The chair and shadow is like all the mess and turmoil and anger, negativity, depression and stuff all inside and it’s all a depressed person is, or all they are left with after crisis. The strips of duct tape, barely keeping the door closed, are the supposed crutches or things that should help, but don’t really. - Dan Bross

Tall wild flowers. Wild and free, standing tall. My gran whose memory of peace, love, protection and the simple beauties in life in the garden I escape share and owe to her… My lil back yard sanctuary. - Pam Scott

Art Beyond Belief kindly contributed these pieces of artwork to Our Untold Stories.


Art Beyond Belief uses a unique blend of art, study, computer-based graphics, photography and discussion to get people thinking and talking about their own and others’ perspectives. For more information, visit art-beyond-belief.com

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OUR UNTOLD STORIES – Mencap Friendship Skills

May 25th, 2016 No comments

Cathy and her husband Adam outside the church they married in 20 years ago

As part of Our Untold Stories, the Friendship Skills group from Mencap thought about times that they, like Alan Bennett, had faced difficulties and come through the experience to reach an achievement.

I wanted to become independent, living away from home. It was difficult because I was, I didn’t know where to go and I was waiting and waiting and waiting for this opportunity, right place and find out about Pelham House. It was a great move and I am now happy there.
- Jonathan

When I was young I didn’t think I’d find anyone to marry. I felt other boyfriends weren’t serious. Then I met Adam, at Castle School. We met with a look across a crowded room and we’ve been married 19 years, 20 in August. We moved into own place – flew the nest! – in 1994 and we decorated. We’ve been there ever since, 22 years. It was 1996 we got married, it was hot day. We had our honeymoon in the Isle of Wright, we had a fantastic time there.
- Cathy

When I left home I was 16. I moved to a place called Lambourn. It was meant to be a house for life. I choose to move because it was not right for me. I then moved to a house called Great Shefford. It was not right for me because I got told I could not ring my mum all day. When I moved to Greenham I am happy. I can see outside, like the woods, and I can hear the animals at night. The problems are gone.
- Leigh

I never knew I had a half-sister and she thought she would never find me. She sent a Facebook message to my mum saying she was my half-sister. Mum asked she questions and we arranged to meet which was really exciting and nervous. I was really scared, worried and did not want to meet her but part of me wanted to. I met her and it went really well and we are going to meet again and our relationship is going well. I am now an aunty again.
- Anonymous

Yesterday I was working at work and there was a new lady working there who asked me – I was doing my jobs but she wanted me to do her jobs as well so I do cleaning and things out the cupboard and you understand I can’t do everything and her cleaning and my work so I had to ask the boss to say to her, ‘look, I can only do what I can do’. The lady had to speak to her to tell her not to overload me with jobs when I’m already doing jobs. I’m doing her jobs when I’ve got time. She managed to tell her in the end. If you don’t speak up you’re not going to get anywhere.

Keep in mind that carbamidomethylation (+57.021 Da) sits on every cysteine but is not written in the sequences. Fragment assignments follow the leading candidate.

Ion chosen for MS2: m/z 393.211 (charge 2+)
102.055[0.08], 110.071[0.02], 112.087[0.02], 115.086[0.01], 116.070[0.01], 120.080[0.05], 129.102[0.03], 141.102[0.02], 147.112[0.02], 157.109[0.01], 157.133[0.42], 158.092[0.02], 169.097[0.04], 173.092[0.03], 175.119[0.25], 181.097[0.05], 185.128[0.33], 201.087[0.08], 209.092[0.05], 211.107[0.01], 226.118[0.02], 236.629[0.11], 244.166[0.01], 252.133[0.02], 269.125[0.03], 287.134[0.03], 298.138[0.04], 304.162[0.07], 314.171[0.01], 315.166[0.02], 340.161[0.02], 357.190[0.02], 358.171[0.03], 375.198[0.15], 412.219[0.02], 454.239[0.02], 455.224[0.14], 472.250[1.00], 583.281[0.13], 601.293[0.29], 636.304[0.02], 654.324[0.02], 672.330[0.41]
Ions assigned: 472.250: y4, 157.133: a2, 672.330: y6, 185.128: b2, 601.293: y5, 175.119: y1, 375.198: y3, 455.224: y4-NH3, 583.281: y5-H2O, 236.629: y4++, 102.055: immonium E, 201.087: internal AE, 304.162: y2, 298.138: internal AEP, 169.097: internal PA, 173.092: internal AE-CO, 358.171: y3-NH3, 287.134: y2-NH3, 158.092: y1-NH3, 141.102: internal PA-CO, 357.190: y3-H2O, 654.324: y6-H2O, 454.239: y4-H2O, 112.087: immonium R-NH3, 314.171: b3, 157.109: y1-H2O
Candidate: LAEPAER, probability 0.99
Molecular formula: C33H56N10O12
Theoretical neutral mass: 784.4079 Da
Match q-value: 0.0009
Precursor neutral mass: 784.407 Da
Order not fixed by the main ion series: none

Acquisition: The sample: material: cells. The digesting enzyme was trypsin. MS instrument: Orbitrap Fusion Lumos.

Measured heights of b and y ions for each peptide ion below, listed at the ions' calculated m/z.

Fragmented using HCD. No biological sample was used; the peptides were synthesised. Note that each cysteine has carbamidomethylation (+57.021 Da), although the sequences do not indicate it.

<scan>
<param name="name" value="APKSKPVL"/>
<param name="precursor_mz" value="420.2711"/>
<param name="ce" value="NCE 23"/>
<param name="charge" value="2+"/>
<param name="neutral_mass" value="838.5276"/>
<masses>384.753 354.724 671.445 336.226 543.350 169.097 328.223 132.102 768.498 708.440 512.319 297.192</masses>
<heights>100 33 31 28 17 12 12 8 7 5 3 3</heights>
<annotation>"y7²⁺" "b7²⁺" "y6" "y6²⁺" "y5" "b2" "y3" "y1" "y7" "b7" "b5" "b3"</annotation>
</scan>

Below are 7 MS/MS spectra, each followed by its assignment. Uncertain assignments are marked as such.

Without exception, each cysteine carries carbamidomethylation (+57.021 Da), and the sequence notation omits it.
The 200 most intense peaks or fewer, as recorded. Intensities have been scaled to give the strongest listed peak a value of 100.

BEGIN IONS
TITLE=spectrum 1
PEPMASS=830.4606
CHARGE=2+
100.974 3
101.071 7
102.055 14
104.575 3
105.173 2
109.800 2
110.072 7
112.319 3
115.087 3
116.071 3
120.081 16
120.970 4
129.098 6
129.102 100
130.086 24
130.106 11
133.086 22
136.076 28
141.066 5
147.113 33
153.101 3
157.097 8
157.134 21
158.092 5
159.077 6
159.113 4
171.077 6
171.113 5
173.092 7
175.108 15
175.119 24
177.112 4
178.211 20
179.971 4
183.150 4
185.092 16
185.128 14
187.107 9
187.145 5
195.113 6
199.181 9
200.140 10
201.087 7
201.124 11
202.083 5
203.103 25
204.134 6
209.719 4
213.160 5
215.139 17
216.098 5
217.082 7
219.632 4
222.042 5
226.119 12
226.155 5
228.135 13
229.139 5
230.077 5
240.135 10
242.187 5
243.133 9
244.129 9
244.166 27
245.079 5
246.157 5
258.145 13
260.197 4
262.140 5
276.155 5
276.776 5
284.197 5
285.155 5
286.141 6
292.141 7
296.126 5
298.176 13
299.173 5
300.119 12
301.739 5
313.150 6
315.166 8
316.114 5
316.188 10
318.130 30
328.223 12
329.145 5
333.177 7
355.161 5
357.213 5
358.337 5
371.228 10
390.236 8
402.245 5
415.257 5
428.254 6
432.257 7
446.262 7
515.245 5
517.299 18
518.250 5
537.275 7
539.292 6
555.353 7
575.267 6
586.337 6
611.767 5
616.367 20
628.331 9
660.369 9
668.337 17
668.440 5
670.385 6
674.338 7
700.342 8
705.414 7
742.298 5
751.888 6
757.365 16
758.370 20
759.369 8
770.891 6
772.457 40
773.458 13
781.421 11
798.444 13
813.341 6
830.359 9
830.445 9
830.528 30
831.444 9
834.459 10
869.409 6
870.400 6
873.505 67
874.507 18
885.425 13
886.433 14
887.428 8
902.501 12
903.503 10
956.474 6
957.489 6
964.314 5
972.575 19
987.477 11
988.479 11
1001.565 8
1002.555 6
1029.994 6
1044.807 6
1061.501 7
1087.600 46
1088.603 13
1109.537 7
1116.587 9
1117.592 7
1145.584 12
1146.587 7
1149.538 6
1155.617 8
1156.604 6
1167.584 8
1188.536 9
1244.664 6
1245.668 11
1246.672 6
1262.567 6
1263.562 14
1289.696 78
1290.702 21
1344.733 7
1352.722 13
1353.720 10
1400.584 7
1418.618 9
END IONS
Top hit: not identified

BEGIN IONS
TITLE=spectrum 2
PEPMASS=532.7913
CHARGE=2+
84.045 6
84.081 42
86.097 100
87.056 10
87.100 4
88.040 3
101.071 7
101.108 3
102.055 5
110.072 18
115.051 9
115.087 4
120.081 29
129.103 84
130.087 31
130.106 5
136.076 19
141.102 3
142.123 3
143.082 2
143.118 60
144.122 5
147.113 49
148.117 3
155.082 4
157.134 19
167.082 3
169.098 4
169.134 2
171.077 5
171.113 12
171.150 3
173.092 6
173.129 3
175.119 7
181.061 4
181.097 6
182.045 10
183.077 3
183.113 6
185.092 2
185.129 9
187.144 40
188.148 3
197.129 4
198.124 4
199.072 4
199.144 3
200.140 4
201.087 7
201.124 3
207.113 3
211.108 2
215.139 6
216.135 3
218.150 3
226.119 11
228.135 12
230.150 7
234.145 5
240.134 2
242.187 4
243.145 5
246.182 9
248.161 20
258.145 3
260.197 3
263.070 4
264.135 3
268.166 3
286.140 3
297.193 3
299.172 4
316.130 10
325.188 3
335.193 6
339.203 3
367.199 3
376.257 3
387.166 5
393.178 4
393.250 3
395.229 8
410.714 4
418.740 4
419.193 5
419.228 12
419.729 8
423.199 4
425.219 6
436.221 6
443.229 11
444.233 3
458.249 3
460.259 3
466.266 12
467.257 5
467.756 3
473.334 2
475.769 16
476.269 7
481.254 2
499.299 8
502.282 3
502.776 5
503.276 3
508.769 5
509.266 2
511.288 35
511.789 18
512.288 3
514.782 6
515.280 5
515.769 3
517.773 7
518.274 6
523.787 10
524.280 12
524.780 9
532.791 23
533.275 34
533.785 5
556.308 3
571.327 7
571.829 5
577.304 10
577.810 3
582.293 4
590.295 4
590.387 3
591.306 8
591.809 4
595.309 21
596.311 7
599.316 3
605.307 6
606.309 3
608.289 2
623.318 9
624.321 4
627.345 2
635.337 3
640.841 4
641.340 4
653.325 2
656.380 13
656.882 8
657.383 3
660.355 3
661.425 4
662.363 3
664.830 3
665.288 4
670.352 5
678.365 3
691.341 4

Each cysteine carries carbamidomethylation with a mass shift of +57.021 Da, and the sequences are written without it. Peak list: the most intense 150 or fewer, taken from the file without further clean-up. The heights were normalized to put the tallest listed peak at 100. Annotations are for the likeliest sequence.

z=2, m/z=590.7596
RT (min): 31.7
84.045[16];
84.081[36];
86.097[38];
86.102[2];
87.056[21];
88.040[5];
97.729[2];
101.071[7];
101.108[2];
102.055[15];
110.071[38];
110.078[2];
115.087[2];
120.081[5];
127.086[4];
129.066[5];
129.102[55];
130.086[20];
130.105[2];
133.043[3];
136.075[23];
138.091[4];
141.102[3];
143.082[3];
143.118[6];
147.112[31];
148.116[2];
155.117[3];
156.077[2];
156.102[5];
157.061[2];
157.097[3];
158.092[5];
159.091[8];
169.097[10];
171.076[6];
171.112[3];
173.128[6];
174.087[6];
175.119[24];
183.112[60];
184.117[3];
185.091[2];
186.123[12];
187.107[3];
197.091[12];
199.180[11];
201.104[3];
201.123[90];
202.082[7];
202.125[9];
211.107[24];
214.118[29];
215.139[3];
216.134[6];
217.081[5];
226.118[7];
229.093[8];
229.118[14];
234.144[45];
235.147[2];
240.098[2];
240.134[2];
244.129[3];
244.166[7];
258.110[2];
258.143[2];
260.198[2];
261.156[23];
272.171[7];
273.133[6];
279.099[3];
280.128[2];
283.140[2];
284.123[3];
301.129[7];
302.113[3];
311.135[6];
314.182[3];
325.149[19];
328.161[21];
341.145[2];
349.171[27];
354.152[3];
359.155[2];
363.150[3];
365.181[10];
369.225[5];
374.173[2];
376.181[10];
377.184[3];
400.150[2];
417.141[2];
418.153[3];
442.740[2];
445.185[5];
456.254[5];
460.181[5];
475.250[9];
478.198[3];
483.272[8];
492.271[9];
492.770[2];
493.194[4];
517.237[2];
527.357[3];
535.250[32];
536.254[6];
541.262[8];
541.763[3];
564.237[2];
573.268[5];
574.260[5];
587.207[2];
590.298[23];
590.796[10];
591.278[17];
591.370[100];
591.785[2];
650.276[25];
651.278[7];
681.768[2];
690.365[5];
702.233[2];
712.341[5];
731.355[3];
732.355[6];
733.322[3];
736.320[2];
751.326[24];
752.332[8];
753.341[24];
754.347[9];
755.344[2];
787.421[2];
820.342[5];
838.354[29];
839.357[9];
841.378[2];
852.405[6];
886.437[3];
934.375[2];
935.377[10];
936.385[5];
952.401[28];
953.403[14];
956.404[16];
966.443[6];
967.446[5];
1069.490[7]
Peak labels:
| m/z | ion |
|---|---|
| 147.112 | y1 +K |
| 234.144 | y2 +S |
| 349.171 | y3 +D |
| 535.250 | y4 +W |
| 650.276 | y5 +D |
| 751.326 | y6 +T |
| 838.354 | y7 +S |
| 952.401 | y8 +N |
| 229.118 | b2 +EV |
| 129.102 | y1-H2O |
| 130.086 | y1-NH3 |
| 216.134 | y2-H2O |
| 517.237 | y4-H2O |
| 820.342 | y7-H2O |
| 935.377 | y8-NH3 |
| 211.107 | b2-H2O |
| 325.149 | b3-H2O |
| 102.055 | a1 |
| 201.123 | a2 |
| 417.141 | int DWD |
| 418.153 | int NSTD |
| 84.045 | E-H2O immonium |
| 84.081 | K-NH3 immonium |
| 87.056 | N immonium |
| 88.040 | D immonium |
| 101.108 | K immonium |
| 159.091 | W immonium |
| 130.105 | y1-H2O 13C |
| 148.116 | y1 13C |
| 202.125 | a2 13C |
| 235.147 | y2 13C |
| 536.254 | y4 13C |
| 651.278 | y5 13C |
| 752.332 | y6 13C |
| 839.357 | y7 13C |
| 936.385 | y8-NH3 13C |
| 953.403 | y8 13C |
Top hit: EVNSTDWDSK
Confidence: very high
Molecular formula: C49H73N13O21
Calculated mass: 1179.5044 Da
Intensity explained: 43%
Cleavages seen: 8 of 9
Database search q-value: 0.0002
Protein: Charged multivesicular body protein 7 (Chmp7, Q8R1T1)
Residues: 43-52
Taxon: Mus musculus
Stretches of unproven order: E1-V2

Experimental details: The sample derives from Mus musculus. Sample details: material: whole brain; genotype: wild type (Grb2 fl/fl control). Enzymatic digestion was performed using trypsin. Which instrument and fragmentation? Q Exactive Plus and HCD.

- Debbie

The bus stop changed. It made me feel anxious because I did not know where to go so I have to ask the bus driver where the new stops are. This made me more confident.
- Faye

I had this carer who worked at Pelham House, which is where I live, a few years ago and honest-to God I never met such a two-faced person in my entire life. To my face he was as nice as anything but behind my back he was one of the most evil carers I’ve ever met in my life. He stole from me, stole money from me. What happened was, I was in the pub the night before and an agency carer went and stole some money from me the week beforehand. So I had a credit card back then. I was trying my best not to upset my mum because I know how much it would break my mum’s heart if she knew that some money went missing so I went to my credit card and cashed out a load of money trying to put the money back – I didn’t think at the time that was the wrong thing to do but when you’re upset, when things like that happen to you, you just don’t think at the time. But anyway, I was in the pub that night and I noticed that when the barman served me I noticed that I had some of that money leftover so I thought “I’m going up to Reading tomorrow and I’m gonna make a whole day of it” and of course this guy came in to support me the following morning. When I got to Reading, I started doing some bits of shopping and I noticed that half of the money was gone. So I went to Halifax up in Reading and this guy came from downstairs – I take it he was the manager – but he said, “Sorry, sir, there’s nothing we can do for you here. You have to go to the police and report it”, which is what I did do. I was so angry and so upset at the time, I just thought this needed to be dealt with. The woman police officer, I tell you what, she was very helpful. She wanted to know everything about this carer but I wasn’t allowed to give out any names. I don’t know exactly what happened to him next but he doesn’t work there anymore, thank Christ, and the happiest thing that happened to me was that I had a police meeting at Pelham House and I got this bell on my purse so if any carers who work there now try to steal it from me this’ll ring so that’s made me quite happy. I’ve got to admit, though, the carers I’ve got there now are very, very good. It’s all changed a hell of a lot now, that’s the good thing that’s come about from it.
- Shaun

I met Catherine in 2011 at bowling and then it took me 23 years to ask her out and finally going out as a couple now in 2015. Well, that’s my story.
- Neil


For more information about all the activities Mencap offers to people with learning disabilities, visit westberkshiremencap.org or call 01635 41464